=over 4
 
=item * B<From Vi>
 
 :%!perl
 
=item * B<From the command line>
 
 perl foobar.txt
 
=back
 
=head1 ts (Touch Storable)
 
    Creates a file with Storable::lock_store that contains an EMPTY ha
+sh reference.
 
    Some scripts try to open files created by Storable::lock_store. Th
+is creates those files in the right format.
 
=head1 AUTHOR
 
Kingsley Gordon -  E<lt>kingman@ncf.caE<gt>
 
 last modified: Thu Aug 8 2002
 
=cut

Comment on Storable 2 Text - An editor for data files created by Storable.pm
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Re: Storable 2 Text - An editor for data files created by Storable.pm
by PodMaster (Abbot) on Aug 09, 2002 at 05:43 UTC
    I'll pretend I did not see
    ### POD ###
    I'd like to introduce you to
    =pod
    I trust you'll make the change accordingly.

    Seeing as you're on the right track ( pod ), but are still have a little trouble( sub usage ... <<END; ??? nooo ), i'd like to introduce you to a new friend, Pod::Usage. It'll make the redundant sub usage go away.

    I hope you'll embrace it, and to help you do so, here's a gem from ybic The Dynamic Duo --or-- Holy Getopt::Long, Pod::UsageMan!

    Ooops, I almost forgot, ;D

    ____________________________________________________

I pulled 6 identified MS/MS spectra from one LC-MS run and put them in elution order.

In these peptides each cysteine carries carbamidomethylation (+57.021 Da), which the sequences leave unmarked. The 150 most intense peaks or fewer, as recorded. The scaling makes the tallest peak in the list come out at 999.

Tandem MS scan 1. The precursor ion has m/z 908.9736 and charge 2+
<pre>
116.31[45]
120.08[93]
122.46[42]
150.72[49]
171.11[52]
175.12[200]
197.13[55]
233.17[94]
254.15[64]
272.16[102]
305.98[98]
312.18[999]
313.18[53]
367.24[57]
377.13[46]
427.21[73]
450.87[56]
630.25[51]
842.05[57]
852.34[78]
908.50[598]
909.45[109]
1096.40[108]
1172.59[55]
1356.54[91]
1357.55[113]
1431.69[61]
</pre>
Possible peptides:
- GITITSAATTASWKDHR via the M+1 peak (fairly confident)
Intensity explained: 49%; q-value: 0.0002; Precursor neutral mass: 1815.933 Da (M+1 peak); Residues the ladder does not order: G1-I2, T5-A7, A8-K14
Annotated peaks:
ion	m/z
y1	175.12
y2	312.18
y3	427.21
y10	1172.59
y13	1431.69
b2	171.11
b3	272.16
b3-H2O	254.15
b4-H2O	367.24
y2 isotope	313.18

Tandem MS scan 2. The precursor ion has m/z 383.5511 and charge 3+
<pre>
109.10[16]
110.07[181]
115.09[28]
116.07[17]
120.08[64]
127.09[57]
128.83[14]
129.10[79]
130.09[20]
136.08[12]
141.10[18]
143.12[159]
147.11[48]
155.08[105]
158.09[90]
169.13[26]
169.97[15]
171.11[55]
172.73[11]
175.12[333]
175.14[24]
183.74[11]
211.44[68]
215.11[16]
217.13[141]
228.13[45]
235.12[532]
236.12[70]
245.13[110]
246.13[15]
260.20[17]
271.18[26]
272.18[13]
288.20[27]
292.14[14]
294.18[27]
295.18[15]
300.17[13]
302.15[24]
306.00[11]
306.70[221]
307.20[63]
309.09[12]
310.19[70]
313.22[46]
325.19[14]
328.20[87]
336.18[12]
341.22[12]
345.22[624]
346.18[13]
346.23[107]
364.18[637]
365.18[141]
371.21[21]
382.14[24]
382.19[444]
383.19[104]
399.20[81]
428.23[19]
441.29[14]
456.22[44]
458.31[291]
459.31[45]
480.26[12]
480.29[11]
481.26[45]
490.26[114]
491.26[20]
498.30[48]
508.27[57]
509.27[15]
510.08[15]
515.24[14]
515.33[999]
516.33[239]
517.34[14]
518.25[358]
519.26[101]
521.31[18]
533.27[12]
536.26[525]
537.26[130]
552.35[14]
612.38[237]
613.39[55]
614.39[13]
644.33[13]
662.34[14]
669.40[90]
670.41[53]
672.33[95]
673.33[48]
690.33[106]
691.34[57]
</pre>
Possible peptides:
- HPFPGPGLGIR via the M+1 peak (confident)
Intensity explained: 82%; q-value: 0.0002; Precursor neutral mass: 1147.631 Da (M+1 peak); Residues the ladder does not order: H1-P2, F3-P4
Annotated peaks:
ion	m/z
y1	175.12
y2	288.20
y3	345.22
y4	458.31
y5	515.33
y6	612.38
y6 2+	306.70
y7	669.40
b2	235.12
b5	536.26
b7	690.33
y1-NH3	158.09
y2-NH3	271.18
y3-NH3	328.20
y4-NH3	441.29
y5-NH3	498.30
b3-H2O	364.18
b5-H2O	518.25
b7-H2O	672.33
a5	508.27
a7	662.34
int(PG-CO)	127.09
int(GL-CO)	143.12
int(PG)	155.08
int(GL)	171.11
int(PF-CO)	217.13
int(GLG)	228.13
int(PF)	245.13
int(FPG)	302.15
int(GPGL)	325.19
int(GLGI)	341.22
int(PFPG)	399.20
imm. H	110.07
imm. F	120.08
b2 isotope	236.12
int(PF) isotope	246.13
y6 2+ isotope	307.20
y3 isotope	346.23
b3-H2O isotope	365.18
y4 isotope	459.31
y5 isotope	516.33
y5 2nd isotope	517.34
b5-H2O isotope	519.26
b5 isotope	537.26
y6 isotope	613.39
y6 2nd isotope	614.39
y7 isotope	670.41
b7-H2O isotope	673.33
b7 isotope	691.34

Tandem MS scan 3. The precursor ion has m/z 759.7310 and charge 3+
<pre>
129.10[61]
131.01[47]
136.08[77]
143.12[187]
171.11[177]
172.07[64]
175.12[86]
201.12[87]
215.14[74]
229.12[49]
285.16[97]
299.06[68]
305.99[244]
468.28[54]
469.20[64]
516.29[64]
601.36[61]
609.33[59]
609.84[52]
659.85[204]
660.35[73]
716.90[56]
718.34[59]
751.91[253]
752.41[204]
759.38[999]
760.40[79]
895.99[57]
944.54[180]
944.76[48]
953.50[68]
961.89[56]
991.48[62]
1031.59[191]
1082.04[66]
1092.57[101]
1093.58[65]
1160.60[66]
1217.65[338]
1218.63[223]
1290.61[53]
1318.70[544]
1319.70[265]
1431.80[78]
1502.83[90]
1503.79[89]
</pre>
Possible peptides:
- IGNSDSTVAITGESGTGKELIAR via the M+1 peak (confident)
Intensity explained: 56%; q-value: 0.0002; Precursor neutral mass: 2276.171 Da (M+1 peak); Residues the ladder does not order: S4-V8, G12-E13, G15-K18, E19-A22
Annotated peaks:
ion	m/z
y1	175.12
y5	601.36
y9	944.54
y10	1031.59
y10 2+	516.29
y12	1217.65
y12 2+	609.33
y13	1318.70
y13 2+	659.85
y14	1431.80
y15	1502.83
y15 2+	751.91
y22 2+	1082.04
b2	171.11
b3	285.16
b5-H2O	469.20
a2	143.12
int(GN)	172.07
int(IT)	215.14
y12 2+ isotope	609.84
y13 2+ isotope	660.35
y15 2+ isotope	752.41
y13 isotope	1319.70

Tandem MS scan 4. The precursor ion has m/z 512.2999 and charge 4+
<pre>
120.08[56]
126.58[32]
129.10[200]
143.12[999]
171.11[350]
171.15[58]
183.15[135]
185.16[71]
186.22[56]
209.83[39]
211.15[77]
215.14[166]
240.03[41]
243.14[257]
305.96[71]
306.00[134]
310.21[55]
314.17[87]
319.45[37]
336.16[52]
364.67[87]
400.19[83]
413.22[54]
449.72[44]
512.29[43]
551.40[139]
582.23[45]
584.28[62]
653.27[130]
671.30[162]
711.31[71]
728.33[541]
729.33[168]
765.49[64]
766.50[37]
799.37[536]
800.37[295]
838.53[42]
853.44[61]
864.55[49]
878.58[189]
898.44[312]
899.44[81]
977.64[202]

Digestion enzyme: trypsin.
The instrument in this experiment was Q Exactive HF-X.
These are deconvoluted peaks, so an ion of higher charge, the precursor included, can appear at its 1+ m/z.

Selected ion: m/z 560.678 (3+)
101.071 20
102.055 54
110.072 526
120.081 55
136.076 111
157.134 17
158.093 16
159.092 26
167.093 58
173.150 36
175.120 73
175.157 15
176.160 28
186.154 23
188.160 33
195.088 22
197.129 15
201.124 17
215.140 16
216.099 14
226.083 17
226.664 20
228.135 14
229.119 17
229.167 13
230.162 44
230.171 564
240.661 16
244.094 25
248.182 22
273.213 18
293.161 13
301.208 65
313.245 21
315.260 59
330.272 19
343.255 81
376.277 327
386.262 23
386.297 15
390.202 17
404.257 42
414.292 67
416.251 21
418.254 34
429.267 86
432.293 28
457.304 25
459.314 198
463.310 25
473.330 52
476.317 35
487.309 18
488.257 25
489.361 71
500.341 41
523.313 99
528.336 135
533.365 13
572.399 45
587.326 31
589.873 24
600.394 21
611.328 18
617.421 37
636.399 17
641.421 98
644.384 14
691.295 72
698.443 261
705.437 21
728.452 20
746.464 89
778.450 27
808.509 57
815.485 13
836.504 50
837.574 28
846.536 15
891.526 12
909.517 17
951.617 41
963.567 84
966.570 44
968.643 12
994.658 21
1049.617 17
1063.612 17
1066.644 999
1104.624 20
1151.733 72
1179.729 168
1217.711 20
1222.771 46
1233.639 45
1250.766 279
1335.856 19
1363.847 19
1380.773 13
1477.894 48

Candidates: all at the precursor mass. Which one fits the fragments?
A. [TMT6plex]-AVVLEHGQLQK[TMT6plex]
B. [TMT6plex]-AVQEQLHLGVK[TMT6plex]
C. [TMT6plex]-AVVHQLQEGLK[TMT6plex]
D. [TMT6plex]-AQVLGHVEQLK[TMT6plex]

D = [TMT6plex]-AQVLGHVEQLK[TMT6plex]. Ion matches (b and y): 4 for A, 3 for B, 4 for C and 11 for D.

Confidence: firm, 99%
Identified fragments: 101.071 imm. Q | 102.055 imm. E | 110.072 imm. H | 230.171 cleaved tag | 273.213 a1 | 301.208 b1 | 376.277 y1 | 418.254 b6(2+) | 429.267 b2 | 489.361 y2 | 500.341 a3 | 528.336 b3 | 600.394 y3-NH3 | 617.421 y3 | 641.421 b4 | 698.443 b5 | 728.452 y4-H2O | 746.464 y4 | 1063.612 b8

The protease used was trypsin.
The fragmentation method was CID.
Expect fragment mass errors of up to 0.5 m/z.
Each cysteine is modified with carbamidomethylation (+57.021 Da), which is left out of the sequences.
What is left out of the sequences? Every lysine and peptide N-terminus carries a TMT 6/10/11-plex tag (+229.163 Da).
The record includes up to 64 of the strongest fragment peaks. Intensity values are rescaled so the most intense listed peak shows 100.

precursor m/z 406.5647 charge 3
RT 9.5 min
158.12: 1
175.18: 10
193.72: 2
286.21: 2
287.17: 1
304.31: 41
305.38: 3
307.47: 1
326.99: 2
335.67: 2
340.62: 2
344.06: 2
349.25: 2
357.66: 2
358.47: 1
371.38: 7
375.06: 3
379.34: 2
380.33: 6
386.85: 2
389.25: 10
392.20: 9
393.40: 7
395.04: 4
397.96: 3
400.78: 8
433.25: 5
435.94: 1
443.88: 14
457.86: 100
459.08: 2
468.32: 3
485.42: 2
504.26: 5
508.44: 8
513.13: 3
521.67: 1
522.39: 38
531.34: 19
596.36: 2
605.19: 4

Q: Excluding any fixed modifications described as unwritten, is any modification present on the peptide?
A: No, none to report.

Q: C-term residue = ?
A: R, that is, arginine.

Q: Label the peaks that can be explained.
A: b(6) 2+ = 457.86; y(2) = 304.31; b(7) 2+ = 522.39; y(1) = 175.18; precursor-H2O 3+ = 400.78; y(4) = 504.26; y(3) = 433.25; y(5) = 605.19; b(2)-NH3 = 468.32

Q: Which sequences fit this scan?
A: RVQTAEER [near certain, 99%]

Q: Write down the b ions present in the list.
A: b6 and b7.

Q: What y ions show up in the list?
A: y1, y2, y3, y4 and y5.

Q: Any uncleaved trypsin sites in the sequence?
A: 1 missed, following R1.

** The Third rule of perl club is a statement of fact: pod is sexy.

      Ok, I'm trying to fix up the Pod as you suggested. But I'm not sure how to get the same functionality as my &usage hack. The script is designed to be symlinked:
      (my $script_name = $0) =~ s#.*/##; # $0 = full path to script my $file = $ARGV[0] || &usage($script_name);
      And the usage message is related to the name of the script. Is there anyway to do this with Pod::Usage? Is the symlink design of this utility bad?
        It didn't catch my eye the first time, but don't trust $0. It's a bad shell scripting habit. use __FILE__ instead. Sure you can't embed it in string unless you use "@{[__FILE__]}" but it's just the same, it can't be changed, while $0 can.

        Now, Pod::Usage's pod2usage function does look at $0 if you don't pass the -input option, but that's cause __FILE__ is local to each file, and it wouldn't work otherwise, and you can always say pod2usage( -input => __FILE__ );.

        If you symlink a file as 'FOO', __FILE__ will contain that value, although i'm not sure how portable that is (i'm willing to venture a guess that it is).

        Now to your new question, yes, the symlink design of the utility is bad IMHO. Either create 2 separate scripts, or just make each Sub an option (with Getopt)

        And while i'm at it, you shouldn't exit from a subroutine. Subs should return. You shouldn't generally use exit to terminate your program normally.

        update: oh, btw, each pod token should be surrounded by lone newlines, as in perl -e " print qq{die;\n\n=pod\n\nhi there\n\n=cut\n\n}; "

        ____________________________________________________
        ** The Third rule of perl club is a statement of fact: pod is sexy.